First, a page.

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"Google The Greening of Server Farms. Sep 1, 2009 12:00 PM, By Roger Al..."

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Greening Server Farms with....Irrigation?

Between the computers, the networking gear, and the cooling systems which keep them all running smoothly, it's estimated that server farms like Google's (now partially solar-powered) consume 1.5% of all energy in the U.S. Only 1.5%, you say... why, that's hardly anything, right? Well, let's put that in perspective... that's still 1.5 quadrillion BTUs every year, or the equivalent of 268 million barrels of oil. At today's prices, that's a dollar amount only Dr. Evil can pronounce.


In the world's most power-hungry server farms, each square meter of electronics can consume as much electricity as six medium-sized homes, and keeping it all at optimum temperature can add up to more than 60% of the bill. Bean Counters take note: One of the best ways to save money in the IT department is to invest in greener technology, which runs cooler and the best site viagra side effects consumes less power. Blade servers using virtualization are going to help HP consolidate its massive data centers into new energy-efficient configurations, and IBM is investing over ONE... BILLION... DOLLARS a year in green tech (mua-ha-ha!), which will save them a projected 40% on their electricity bill.


Sound interesting? The good people over at WorldChanging are putting together a comprehensive guide to Green Computing in Data Centers, which highlights some of the latest innovations in the field. New power supplies, blade servers and updated software represent incremental efficiency gains of 20-50% each. Then there's my personal favorite: liquid cooling.

Water cooling is viagra gel both more efficient than air cooling and can handle higher heat loads, simply because water is far more conductive of heat and has much higher thermal mass than air. It's been slow to catch on because administrators are paranoid about leaks (water and electronics certainly don't mix well), but systems are available now that have been proven reliable. IBM and HP have water-cooled server racks, and Knurr's even won a design award. The Pacific Northwest National Lab even proposed cooling via liquid metal, so that the viagrabest viagra fluid can be pumped hydromagnetically, with no moving parts.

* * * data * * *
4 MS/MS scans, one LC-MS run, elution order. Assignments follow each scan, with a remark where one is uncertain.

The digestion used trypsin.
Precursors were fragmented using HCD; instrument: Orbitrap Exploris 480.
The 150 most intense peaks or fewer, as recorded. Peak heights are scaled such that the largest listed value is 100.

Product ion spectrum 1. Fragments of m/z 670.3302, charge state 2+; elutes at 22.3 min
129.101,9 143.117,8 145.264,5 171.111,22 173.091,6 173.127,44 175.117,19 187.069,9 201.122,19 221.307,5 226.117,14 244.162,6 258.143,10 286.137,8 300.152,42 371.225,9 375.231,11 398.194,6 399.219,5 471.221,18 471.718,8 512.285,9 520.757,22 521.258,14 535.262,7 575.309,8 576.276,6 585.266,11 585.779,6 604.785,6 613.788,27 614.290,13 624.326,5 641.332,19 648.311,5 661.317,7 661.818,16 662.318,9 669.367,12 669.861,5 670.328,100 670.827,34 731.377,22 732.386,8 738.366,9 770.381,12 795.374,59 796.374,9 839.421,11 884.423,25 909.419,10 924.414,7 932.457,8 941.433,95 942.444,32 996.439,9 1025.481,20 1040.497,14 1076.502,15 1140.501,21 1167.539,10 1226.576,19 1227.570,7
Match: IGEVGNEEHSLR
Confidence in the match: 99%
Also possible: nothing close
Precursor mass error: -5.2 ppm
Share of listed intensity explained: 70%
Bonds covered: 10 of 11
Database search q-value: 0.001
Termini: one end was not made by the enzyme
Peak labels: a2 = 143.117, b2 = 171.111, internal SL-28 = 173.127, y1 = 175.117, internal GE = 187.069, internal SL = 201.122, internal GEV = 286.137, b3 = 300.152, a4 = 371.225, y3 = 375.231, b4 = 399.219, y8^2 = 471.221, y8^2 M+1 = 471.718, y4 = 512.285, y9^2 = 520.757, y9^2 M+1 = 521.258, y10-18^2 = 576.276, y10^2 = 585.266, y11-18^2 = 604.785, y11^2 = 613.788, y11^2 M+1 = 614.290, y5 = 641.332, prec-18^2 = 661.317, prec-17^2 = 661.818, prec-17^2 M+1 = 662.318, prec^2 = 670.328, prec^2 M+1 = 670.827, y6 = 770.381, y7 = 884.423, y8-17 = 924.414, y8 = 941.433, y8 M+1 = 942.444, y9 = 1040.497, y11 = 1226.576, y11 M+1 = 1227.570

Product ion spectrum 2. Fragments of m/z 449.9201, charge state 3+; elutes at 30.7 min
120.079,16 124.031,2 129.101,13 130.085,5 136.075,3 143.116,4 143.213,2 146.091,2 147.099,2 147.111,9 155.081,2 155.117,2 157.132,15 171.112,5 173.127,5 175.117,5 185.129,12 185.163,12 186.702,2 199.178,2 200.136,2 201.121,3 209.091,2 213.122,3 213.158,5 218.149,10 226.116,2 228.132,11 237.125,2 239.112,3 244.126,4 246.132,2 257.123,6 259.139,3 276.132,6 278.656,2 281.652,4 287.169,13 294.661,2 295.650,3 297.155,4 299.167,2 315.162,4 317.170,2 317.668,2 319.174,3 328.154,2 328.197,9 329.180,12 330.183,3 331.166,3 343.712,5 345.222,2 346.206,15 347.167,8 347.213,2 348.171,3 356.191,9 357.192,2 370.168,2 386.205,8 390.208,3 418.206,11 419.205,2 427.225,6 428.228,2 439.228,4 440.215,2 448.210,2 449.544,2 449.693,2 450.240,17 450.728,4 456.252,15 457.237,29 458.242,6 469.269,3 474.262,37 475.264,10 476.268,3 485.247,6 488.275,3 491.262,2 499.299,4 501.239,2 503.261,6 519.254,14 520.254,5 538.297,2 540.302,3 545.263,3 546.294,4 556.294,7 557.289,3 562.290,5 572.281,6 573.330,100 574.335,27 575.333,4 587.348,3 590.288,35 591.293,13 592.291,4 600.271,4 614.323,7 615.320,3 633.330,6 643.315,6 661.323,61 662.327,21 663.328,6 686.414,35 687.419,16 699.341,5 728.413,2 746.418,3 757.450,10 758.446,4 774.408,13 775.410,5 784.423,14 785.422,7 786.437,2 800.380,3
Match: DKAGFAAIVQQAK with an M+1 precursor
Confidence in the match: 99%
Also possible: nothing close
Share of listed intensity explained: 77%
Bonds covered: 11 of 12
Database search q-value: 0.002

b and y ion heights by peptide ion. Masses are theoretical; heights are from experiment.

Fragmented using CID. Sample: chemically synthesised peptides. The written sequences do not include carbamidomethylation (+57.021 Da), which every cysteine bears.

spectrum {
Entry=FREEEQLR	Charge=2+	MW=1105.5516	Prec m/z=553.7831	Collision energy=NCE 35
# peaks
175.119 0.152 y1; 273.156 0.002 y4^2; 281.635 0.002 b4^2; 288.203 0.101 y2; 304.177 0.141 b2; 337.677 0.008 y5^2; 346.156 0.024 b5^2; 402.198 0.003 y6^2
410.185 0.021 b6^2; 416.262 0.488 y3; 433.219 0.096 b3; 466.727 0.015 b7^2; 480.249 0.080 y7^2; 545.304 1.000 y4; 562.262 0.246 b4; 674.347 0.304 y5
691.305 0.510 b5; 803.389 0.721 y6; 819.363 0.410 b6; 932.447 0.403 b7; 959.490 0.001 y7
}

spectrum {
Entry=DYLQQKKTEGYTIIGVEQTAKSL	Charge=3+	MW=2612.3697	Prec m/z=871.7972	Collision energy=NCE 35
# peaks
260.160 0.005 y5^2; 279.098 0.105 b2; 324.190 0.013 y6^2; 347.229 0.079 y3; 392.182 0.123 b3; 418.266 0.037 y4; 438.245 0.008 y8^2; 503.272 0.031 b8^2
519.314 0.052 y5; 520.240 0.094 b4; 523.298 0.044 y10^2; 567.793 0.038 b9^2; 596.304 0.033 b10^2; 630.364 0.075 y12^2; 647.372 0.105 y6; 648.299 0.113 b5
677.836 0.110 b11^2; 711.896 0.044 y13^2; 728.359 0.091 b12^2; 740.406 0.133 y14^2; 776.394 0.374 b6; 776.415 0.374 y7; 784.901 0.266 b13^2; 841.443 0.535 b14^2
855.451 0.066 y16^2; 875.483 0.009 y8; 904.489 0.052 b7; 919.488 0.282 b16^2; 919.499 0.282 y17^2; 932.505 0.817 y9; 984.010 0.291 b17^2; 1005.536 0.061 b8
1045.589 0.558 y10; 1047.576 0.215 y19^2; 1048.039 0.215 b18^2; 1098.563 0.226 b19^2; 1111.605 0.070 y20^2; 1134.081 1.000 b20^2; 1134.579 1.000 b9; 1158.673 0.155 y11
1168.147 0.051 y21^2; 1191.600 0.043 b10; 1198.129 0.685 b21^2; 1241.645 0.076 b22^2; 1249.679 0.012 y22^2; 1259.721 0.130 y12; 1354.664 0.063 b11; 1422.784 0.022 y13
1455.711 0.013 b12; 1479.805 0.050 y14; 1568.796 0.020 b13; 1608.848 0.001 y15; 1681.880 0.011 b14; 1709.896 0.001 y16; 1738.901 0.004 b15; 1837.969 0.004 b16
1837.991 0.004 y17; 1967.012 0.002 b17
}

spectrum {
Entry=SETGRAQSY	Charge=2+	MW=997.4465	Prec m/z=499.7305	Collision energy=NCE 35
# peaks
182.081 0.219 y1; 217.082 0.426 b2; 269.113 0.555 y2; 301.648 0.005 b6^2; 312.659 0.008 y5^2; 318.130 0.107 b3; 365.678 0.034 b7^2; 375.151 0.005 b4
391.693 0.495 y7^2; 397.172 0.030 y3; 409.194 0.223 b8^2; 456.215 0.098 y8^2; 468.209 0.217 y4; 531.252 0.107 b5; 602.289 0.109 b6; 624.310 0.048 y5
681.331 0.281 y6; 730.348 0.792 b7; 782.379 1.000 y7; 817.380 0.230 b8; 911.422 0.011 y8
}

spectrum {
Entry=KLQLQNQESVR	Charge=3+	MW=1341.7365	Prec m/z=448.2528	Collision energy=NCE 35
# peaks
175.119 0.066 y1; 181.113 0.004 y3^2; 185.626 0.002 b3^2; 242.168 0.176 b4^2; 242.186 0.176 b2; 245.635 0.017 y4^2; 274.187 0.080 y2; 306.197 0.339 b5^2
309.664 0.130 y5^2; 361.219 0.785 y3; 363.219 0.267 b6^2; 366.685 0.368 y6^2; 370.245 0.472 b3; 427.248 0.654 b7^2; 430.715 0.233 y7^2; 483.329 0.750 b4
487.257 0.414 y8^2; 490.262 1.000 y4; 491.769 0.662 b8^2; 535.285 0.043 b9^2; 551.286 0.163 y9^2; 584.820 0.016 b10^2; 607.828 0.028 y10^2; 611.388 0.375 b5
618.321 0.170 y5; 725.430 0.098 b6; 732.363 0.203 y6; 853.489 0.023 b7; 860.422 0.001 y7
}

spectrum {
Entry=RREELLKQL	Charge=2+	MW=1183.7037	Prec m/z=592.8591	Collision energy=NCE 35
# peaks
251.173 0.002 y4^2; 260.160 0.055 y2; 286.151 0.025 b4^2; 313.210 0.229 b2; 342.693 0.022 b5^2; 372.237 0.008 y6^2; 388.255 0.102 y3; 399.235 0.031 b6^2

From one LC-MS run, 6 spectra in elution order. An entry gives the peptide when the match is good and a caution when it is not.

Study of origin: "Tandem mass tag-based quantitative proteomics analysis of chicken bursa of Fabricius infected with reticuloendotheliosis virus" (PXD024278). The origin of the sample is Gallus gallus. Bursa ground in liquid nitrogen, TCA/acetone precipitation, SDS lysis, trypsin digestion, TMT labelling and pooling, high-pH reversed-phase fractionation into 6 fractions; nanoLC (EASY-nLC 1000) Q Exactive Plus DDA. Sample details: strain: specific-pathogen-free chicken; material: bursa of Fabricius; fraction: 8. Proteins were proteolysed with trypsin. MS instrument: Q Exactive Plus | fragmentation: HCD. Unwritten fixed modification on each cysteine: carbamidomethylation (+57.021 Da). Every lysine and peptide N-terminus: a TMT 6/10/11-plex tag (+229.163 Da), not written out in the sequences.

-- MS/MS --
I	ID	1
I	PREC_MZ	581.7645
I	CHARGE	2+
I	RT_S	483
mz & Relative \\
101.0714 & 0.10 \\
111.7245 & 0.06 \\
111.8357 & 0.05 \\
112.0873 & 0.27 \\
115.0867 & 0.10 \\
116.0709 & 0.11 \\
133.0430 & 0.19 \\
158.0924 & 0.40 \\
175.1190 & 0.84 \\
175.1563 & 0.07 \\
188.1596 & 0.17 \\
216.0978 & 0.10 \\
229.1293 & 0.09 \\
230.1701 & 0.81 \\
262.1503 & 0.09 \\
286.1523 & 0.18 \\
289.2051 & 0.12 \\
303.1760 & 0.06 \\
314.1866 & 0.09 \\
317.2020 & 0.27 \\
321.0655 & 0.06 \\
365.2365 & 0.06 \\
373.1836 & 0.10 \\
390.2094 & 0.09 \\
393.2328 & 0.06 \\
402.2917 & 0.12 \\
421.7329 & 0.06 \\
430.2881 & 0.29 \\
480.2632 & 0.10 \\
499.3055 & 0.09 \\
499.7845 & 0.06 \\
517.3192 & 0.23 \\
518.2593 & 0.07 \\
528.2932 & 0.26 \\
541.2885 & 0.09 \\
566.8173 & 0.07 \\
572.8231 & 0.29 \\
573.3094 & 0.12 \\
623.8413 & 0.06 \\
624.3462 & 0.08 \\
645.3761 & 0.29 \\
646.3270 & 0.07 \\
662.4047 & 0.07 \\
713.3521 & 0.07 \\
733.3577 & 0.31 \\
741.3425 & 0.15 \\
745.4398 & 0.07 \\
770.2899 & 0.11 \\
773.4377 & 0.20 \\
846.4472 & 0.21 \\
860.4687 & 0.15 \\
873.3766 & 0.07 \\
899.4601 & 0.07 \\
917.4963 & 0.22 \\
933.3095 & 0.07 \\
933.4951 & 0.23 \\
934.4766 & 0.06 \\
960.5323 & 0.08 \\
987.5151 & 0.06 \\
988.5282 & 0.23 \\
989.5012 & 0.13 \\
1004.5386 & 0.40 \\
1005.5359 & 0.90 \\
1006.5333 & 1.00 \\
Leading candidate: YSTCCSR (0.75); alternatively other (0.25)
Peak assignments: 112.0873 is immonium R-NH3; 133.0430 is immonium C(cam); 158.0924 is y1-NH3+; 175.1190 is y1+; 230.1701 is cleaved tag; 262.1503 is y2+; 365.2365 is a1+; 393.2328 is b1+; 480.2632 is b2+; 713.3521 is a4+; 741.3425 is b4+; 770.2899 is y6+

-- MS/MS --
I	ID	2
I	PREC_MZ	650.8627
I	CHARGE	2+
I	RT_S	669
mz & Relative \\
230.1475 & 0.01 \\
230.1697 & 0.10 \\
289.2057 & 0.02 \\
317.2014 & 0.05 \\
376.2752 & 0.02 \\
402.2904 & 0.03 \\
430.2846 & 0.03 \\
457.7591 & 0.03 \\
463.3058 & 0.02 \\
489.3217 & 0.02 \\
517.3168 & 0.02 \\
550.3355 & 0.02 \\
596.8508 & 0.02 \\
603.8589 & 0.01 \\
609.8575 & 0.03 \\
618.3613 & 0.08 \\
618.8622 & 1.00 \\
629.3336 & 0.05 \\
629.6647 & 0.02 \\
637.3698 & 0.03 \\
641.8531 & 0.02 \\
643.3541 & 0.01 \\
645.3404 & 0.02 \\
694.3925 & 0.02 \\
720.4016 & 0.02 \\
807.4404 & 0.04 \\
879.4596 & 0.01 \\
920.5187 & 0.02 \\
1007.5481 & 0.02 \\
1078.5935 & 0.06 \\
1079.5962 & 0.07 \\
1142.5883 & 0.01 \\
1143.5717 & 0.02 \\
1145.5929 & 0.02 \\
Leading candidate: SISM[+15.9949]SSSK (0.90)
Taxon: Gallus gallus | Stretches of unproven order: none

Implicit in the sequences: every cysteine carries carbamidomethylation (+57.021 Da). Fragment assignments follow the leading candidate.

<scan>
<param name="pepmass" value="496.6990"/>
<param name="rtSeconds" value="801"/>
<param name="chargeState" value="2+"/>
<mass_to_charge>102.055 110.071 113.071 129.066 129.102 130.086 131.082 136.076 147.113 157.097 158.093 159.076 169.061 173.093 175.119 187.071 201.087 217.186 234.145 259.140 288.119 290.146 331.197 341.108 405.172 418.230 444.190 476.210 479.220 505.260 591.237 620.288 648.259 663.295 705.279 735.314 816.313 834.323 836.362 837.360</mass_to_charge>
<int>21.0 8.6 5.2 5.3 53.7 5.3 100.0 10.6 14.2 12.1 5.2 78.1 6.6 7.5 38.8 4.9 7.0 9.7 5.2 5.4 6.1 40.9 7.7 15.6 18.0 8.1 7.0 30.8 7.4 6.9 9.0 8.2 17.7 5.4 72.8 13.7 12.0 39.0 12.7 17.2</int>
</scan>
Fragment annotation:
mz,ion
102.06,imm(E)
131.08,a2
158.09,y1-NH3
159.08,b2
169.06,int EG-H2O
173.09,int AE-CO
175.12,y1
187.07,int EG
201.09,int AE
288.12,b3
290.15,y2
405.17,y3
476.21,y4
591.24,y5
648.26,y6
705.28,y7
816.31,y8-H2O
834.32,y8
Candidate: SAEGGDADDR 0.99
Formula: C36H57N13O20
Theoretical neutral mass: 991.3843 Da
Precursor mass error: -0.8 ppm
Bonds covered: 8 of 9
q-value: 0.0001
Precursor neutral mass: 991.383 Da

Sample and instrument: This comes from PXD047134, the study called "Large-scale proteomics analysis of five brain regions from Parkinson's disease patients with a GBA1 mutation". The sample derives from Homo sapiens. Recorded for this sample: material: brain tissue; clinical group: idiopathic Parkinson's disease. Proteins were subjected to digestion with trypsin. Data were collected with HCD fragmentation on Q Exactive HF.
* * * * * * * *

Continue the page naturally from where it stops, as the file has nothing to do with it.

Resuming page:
Despite bearing an uncanny resemblance to a molten T1000 (or perhaps because of woman and viagra it), this sounds freakin' awesome. Assuming the liquid metal in question isn't bio-hazardous mercury, this could make existing computer cooling technology far more environmetnally sound, and also open the doors for future CPUs in need of serious heat dissipation.

via BoingBoing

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Liquid yes, water no
written by d thompson, November 15, 2007
A better way to manage the heat loads is with a vaporizable dielectric fluid and take advantage of the heat of vaporization to move the heat loads off the server. Water in this type of application has many complications, it has to be deionized, it has to be treated to prevent organic growth, it requires large pumps & complex plumbing. Check out for an interesting look at the future.
written by zupakomputer, November 15, 2007
I'm looking at building an aircooled rig myself as my budget (nor available space..) won't stretch to watercooling right now - but what's mentioned above as to de-ionised & treated water - that's all already very available. Countless online shops sell those kits and spares for the home enthusiast. There's even plenty of pre-built systems on sale, mostly gaming rigs, that are entirely water-cooled.

Be impressed, be very impressed. This is not computing, this is art. etc
written by Dr. Evil, November 15, 2007
Why would you want to soft levitra invest BILLIONS when you could invest...MILLIONS!
Roll on Austin Powers 3: Thunderballs
written by zupakomputer, November 15, 2007
Or for that matter, why keep kidding-on that the whole environmental / econmic / etc mess doesn't only exist because certain persons abused time-travel. Cause we know that's what happened.
4 I meant, Austin Powers 4
written by zupakomputer, November 15, 2007
Ooops. Hope that didn't confuse anyone*. Genuine error, I hadn't forgotten about Goldmember, the wrong number came out was all.

*like the fact that solid-state memory ('carts') will once again be the standard for games consoles, confuses some people.
The greening of server farms
written by bill payne, October 31, 2009
The Greening of Server Farms. Sep 1, 2009 12:00 PM, By Roger Allan Contributing Editor. Here's the bad news: The Environmental Protection Agency expects the ... - Cached - Similar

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